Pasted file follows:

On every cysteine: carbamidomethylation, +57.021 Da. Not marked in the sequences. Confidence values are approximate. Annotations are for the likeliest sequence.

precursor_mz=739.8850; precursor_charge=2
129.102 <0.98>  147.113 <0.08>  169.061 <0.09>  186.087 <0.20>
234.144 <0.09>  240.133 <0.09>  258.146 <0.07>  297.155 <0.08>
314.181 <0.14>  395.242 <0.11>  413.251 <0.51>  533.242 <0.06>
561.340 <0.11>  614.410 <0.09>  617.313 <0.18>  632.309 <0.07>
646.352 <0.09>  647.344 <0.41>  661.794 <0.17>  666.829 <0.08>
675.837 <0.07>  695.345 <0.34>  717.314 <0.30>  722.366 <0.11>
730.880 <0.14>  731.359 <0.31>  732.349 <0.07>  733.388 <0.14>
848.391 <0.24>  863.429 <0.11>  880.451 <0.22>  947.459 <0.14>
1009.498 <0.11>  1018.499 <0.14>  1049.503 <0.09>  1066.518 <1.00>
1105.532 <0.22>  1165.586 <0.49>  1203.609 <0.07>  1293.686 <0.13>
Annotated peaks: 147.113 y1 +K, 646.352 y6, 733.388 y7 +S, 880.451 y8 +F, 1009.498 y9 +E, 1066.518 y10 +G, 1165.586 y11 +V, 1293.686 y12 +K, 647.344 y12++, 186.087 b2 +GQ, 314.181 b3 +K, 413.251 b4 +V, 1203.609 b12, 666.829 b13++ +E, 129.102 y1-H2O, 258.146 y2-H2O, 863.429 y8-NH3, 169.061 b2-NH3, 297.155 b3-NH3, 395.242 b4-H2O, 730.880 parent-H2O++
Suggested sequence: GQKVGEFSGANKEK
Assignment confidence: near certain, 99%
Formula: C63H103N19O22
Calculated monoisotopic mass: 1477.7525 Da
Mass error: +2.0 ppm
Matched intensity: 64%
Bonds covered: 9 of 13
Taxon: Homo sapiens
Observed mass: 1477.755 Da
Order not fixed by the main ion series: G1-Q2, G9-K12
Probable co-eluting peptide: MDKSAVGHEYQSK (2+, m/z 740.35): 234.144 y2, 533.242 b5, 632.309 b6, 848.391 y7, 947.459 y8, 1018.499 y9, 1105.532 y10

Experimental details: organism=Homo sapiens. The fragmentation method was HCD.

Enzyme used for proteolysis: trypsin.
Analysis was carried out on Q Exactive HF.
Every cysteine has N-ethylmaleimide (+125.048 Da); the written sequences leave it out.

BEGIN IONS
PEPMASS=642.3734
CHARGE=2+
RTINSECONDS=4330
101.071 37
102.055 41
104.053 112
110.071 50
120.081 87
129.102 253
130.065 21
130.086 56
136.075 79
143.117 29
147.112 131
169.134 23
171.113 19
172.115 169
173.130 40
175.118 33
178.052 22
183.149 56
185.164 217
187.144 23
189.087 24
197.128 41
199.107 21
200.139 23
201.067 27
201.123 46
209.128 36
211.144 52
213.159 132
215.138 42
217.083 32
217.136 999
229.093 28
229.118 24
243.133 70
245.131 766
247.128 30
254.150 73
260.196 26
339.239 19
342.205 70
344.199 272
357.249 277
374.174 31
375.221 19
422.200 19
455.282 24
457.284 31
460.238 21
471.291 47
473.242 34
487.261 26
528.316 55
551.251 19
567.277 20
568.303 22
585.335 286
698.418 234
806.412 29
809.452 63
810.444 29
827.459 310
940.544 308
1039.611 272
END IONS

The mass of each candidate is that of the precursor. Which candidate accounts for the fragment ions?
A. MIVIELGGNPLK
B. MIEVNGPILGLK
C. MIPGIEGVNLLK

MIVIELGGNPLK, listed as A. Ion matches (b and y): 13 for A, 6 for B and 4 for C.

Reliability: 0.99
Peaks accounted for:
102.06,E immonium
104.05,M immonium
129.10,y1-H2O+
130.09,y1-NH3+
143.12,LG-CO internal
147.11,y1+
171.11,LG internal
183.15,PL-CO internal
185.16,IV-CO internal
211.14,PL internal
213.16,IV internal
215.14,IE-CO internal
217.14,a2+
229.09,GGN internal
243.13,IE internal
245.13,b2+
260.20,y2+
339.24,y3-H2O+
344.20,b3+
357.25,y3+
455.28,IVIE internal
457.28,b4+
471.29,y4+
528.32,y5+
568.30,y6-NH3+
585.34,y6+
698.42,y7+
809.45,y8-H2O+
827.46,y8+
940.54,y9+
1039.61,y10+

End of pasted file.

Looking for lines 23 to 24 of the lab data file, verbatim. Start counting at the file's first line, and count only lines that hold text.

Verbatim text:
Order not fixed by the main ion series: G1-Q2, G9-K12
Probable co-eluting peptide: MDKSAVGHEYQSK (2+, m/z 740.35): 234.144 y2, 533.242 b5, 632.309 b6, 848.391 y7, 947.459 y8, 1018.499 y9, 1105.532 y10